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What bonds bought

County spent most of $68M on 7 ranches and a farm

Santa Lucia ranch owner Jon Rowley says his family sold its ranches to the county for $18 million in a deal that gives the family use of the land for at least 10 years.

Santa Lucia ranch owner Jon Rowley says his family sold its ranches to the county for $18 million in a deal that gives the family use of the land for at least 10 years.

Most of the $68 million spent on open space under a 2004 bond program has bought ranch or farm property in Pima County.

In what has been a hot real estate market, an incentive offered to ranchers and farmers has lowered the price of land that might have otherwise been too expensive for the county.

The county allows ranchers and farmers continued use of the land while stopping further development, a goal of the county’s Sonoran Desert Conservation Plan.

The deals have helped Pima County protect important plants and wildlife and preserve a ranching tradition dating back to the area’s settlement, officials say. The county has spent a little under half of the $164 million approved for open space purchases in the May 2004 bond election.

Of that, $50 million has bought land on seven ranches and a farm, property that makes up 92 percent of the land acquired under the bond program.

But some environmentalists say the ranch deals have come with another cost: cattle grazing, which is destroying some of the species intended for protection.

“We would like to see them preserve open space that doesn’t have harmful land uses,” said Greta Anderson, range restoration coordinator at the Center for Biological Diversity. “Preserving open space, with the highest integrity, should be a priority for Pima County.”

While not spelled out in the 2004 bond ordinance, ranch conservation was endorsed as part of the county’s Desert Conservation Plan by the Board of Supervisors in 1999.

Two years later, the Coalition for Sonoran Desert Protection said in a report that grazing leads to “significant harm” to “natural resources ranging from riparian areas to living soil to vulnerable species.”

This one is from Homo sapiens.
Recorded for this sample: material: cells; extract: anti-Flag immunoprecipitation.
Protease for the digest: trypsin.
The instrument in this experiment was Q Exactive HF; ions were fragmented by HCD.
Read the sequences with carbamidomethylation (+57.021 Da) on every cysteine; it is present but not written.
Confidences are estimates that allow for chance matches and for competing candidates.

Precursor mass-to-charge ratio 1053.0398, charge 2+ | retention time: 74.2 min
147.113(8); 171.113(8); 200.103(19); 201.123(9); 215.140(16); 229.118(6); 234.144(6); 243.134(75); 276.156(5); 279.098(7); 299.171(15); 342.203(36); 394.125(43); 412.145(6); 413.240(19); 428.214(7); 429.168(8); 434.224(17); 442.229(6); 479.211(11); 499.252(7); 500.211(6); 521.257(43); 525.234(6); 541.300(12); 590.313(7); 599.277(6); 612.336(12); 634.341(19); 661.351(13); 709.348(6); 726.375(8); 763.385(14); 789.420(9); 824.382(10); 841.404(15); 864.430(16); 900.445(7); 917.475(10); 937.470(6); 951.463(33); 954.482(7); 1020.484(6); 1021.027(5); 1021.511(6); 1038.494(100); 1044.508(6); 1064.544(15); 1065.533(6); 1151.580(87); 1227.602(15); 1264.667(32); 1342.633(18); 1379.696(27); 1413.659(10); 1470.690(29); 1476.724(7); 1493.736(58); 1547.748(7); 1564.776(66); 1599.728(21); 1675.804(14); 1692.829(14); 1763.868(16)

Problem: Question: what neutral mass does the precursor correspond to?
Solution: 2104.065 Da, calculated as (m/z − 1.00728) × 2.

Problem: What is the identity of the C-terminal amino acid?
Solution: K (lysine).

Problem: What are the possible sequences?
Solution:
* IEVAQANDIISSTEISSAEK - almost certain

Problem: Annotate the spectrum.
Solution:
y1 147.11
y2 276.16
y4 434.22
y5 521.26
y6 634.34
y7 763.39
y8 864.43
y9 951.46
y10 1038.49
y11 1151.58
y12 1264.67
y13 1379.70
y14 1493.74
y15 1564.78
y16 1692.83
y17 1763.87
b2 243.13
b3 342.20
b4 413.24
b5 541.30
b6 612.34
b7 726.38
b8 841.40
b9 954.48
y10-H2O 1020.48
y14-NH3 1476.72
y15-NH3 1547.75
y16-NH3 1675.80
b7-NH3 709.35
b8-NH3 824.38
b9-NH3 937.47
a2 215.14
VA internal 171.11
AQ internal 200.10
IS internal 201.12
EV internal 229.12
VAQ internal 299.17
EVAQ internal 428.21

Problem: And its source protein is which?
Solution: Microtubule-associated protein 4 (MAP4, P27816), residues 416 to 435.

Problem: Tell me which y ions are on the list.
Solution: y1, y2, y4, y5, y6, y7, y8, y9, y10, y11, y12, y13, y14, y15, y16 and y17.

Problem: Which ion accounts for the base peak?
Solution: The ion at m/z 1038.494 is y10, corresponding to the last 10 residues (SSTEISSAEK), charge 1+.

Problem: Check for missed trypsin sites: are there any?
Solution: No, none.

The report cited a 1991 University of Arizona Press book on vegetation: “Probably no single land use has had greater effect on the vegetation of southeastern Arizona or has led to more changes in the landscape than livestock grazing. …”

County officials haven’t seen the damage from grazing that critics claim, County Administrator Chuck Huckelberry said. The county requires environmentally sensitive land practices in its agreements with ranchers, he said.

Smaller properties closer to Tucson also cost more than the ranches, he said. That’s why he’s opposed to buying three of the four properties the Board of Supervisors will consider Jan. 16.

Only one of the four Northwest Side properties is reasonably priced, he said. Owners of the four properties, covering 42 acres near La Cholla Boulevard and Overton Road, want a combined $4.6 million, or $2 million more than county appraisals say they’re worth.

The properties are sought in part because of the likelihood they’re used by vulnerable species including the cactus ferruginous pygmy owl. The owl’s previous status as endangered led the county to create the Desert Conservation Plan.

Environmentalists such as Carolyn Campbell of the Coalition for Sonoran Desert Protection worry about a shortage of open-space purchases on the rapidly growing Northwest Side.

But Huckelberry, a strong ranch supporter, says he wants to stay with the approach of buying more ranches and other large properties in outlying parts of the county.

“Isolated, small properties have less conservation value than larger properties,” Huckelberry said. “The larger properties have less urban encroachment and contain more habitats.”

Ranchers have a strong incentive to sell to the county. Southern Arizona’s drought has reduced the number of cattle the land can maintain and reduced profits. Most ranches operate by the slimmest of margins, officials say.

In 2005, Jon Rowley considered options for two family ranches outside Arivaca, Rancho Seco and Santa Lucia. His father, who had managed the ranches after buying them in the 1950s, had recently died.

The drought had forced the Rowleys to reduce cattle production by half.

But Rowley, a former newspaper executive, didn’t want to give up the ranching lifestyle. He had fallen in love with the land.

So the Rowleys sold the ranches to the county for $18 million in a deal that gives the family use of the land for at least 10 years. Owners of four other ranches and Buckelew Farms have similar management agreements with the county.

The county manages two other ranches bought with bond money, A-7 and Canoa Ranch, but only the former still has cattle. The county spends $270,000 a year on ranch management.

“It was a good deal,” Rowley said. “It was a good deal for both parties.”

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